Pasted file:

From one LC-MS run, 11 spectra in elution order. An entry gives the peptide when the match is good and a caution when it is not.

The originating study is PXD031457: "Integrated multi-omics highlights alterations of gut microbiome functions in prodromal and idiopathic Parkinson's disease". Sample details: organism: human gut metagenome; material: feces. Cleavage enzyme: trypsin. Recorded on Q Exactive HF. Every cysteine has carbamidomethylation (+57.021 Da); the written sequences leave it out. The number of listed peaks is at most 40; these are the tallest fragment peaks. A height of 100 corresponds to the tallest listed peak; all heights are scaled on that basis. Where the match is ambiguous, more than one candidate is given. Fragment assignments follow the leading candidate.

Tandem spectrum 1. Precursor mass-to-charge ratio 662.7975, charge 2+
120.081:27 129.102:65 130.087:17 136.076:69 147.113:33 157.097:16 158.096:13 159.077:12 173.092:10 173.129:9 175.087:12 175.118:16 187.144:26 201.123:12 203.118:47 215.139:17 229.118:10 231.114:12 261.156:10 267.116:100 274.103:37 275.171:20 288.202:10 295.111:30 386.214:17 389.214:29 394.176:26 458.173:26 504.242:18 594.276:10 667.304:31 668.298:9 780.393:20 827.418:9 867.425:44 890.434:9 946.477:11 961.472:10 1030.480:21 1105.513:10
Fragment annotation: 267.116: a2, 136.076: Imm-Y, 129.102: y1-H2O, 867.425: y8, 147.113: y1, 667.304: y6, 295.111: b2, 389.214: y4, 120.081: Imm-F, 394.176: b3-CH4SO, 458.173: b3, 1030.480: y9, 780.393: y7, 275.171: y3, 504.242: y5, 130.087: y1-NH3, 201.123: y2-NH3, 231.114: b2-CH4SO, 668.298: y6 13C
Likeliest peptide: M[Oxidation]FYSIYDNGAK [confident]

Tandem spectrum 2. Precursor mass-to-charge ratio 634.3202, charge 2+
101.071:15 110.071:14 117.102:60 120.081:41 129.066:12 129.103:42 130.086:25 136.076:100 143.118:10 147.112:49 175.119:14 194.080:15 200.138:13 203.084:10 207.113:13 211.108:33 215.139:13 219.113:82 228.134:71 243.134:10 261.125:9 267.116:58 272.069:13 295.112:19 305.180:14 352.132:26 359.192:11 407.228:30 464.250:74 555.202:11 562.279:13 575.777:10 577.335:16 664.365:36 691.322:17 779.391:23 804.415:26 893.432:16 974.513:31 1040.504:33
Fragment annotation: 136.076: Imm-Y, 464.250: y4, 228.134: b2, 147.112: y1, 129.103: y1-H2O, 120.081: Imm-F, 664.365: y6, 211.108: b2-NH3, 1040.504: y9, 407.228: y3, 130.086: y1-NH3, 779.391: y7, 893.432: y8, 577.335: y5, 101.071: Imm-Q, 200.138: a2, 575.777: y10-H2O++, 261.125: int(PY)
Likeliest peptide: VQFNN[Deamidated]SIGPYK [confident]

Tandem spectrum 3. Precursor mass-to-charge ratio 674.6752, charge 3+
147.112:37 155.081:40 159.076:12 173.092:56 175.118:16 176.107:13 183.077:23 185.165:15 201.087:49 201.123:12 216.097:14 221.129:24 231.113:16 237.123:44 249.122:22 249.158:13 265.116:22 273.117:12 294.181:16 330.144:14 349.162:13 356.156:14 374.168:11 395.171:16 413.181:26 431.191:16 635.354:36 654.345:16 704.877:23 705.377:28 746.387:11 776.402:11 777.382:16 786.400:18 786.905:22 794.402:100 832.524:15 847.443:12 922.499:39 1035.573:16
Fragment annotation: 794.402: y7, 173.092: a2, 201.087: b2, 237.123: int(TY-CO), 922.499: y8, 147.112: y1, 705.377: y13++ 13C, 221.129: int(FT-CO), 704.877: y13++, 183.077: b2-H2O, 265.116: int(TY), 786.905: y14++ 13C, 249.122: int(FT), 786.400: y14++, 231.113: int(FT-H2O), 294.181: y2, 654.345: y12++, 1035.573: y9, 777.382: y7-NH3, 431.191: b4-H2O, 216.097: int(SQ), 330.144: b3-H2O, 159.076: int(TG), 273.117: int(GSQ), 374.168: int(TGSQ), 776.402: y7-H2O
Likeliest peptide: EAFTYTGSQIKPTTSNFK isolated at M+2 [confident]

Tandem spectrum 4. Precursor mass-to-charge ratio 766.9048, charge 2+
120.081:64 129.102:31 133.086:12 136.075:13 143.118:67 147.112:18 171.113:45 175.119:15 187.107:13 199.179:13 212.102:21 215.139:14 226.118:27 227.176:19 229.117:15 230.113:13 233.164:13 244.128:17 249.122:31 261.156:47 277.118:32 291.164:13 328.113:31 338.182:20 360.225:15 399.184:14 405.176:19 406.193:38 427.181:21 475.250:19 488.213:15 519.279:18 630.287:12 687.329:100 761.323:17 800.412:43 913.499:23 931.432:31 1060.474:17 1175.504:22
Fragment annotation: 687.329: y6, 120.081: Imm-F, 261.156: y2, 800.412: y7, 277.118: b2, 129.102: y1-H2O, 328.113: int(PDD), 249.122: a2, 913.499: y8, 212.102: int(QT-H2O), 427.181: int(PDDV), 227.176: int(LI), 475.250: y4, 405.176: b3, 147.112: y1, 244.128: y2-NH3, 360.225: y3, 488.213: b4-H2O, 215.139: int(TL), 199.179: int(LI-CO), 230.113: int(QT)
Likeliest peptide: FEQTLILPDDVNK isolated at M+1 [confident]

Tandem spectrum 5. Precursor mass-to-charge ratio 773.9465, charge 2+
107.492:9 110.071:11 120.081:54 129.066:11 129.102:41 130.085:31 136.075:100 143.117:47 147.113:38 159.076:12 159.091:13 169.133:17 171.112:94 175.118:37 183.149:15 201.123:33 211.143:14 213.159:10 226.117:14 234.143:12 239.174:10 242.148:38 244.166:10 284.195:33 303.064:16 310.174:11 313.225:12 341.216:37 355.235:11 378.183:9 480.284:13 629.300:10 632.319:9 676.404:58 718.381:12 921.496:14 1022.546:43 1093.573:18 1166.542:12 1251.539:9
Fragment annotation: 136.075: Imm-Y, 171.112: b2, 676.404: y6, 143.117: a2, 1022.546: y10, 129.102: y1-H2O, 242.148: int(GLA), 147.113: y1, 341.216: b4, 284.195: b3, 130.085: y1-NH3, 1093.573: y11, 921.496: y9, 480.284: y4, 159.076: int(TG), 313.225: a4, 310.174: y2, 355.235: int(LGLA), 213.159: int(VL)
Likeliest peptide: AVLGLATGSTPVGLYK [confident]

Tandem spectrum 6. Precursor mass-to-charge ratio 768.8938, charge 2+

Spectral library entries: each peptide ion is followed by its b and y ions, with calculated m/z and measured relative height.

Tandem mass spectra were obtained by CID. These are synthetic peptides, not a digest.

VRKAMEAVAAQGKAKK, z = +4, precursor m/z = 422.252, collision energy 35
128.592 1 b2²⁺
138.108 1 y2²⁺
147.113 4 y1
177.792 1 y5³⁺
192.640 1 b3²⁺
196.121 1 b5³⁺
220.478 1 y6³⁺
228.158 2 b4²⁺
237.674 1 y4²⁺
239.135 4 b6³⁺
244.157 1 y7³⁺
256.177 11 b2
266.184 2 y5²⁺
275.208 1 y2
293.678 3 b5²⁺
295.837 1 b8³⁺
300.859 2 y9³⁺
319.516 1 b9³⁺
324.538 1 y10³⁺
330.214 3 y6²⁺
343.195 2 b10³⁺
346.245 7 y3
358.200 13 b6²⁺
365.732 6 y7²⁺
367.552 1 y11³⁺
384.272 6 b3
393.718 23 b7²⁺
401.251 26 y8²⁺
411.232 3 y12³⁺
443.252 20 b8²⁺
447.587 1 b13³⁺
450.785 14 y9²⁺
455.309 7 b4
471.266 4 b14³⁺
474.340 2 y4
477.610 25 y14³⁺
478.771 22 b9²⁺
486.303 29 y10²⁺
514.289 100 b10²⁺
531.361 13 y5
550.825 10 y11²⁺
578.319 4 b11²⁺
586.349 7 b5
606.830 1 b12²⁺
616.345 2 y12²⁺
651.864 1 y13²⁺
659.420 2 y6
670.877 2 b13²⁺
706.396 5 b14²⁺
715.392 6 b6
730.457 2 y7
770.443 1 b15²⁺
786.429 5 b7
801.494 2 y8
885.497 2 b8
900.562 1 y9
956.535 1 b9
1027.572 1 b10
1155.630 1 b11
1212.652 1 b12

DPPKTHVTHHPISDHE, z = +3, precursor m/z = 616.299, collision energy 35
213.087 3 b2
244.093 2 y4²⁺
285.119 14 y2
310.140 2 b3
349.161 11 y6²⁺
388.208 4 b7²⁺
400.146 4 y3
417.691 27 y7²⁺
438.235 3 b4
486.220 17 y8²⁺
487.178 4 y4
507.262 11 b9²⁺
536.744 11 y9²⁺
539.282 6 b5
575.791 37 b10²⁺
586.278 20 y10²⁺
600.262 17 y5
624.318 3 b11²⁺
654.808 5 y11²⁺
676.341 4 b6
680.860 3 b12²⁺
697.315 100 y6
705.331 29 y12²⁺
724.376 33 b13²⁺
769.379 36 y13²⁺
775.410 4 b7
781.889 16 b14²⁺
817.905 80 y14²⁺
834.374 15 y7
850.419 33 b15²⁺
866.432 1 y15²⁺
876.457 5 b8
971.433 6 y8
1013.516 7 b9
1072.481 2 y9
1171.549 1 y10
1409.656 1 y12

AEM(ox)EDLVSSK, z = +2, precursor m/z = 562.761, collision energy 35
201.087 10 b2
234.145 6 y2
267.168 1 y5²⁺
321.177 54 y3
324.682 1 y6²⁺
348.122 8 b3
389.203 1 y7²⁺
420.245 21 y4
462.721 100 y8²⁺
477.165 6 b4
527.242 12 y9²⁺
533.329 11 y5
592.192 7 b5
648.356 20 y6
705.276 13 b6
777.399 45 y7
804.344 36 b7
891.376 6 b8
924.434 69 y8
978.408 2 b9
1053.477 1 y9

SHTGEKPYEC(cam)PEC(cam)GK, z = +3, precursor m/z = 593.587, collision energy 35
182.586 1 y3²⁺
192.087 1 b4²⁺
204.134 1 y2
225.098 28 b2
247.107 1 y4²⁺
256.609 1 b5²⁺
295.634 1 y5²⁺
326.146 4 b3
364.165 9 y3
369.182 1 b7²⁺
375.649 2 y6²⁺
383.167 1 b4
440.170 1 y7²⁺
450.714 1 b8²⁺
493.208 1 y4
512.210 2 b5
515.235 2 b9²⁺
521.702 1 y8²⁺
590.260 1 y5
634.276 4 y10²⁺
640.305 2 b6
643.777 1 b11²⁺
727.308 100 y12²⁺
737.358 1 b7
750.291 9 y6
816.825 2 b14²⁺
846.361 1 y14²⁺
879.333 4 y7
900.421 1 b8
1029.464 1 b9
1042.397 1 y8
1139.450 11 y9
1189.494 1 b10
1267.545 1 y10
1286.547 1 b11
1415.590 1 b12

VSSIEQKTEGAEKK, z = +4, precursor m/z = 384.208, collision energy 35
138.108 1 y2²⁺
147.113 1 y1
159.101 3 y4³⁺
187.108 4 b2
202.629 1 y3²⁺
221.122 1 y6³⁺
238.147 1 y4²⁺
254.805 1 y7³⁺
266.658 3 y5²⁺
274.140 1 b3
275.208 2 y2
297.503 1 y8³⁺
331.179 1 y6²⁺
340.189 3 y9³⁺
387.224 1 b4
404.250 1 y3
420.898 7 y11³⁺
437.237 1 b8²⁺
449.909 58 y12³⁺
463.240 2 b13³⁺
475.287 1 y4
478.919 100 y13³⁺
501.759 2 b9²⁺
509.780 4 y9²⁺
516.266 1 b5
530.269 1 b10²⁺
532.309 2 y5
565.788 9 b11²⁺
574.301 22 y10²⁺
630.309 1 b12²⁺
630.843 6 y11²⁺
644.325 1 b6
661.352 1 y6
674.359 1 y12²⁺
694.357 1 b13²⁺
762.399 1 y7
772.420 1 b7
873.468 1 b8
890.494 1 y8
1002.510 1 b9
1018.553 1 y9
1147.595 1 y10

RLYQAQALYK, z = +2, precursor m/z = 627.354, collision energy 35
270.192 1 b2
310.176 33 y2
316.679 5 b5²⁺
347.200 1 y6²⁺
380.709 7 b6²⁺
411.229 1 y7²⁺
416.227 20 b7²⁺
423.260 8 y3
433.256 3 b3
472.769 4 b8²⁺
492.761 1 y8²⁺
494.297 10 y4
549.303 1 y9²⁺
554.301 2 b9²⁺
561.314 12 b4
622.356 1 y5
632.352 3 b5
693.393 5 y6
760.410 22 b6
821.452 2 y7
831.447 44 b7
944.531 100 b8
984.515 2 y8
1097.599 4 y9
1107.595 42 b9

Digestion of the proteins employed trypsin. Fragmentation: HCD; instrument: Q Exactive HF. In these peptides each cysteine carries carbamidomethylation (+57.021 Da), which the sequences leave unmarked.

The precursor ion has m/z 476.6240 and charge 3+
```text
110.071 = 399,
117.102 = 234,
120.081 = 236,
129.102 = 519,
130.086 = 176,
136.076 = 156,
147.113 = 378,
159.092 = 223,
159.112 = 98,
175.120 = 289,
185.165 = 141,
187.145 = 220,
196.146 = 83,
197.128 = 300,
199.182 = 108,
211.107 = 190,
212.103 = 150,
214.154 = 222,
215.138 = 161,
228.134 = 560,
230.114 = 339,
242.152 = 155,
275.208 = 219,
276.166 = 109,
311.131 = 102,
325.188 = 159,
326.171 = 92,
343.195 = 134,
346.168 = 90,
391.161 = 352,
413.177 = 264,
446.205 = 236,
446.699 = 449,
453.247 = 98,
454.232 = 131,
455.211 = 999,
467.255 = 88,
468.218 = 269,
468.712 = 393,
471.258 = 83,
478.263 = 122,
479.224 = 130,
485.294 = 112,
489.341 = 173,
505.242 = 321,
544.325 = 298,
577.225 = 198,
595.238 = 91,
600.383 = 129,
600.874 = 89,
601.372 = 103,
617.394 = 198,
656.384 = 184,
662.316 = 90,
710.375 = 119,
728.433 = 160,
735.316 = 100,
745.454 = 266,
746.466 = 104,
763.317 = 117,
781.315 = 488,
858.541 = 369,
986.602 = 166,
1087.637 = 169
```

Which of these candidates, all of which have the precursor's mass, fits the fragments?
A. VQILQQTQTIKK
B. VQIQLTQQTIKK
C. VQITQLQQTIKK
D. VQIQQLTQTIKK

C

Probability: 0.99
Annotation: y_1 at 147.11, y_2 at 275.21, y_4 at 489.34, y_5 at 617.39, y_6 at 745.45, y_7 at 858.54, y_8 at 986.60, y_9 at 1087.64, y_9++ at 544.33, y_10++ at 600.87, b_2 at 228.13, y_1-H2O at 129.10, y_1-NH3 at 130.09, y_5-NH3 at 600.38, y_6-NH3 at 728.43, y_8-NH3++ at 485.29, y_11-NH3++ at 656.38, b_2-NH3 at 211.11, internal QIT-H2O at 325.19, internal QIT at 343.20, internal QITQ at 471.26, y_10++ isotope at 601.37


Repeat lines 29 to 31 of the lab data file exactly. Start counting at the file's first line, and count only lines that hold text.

147.113 4 y1
177.792 1 y5³⁺
192.640 1 b3²⁺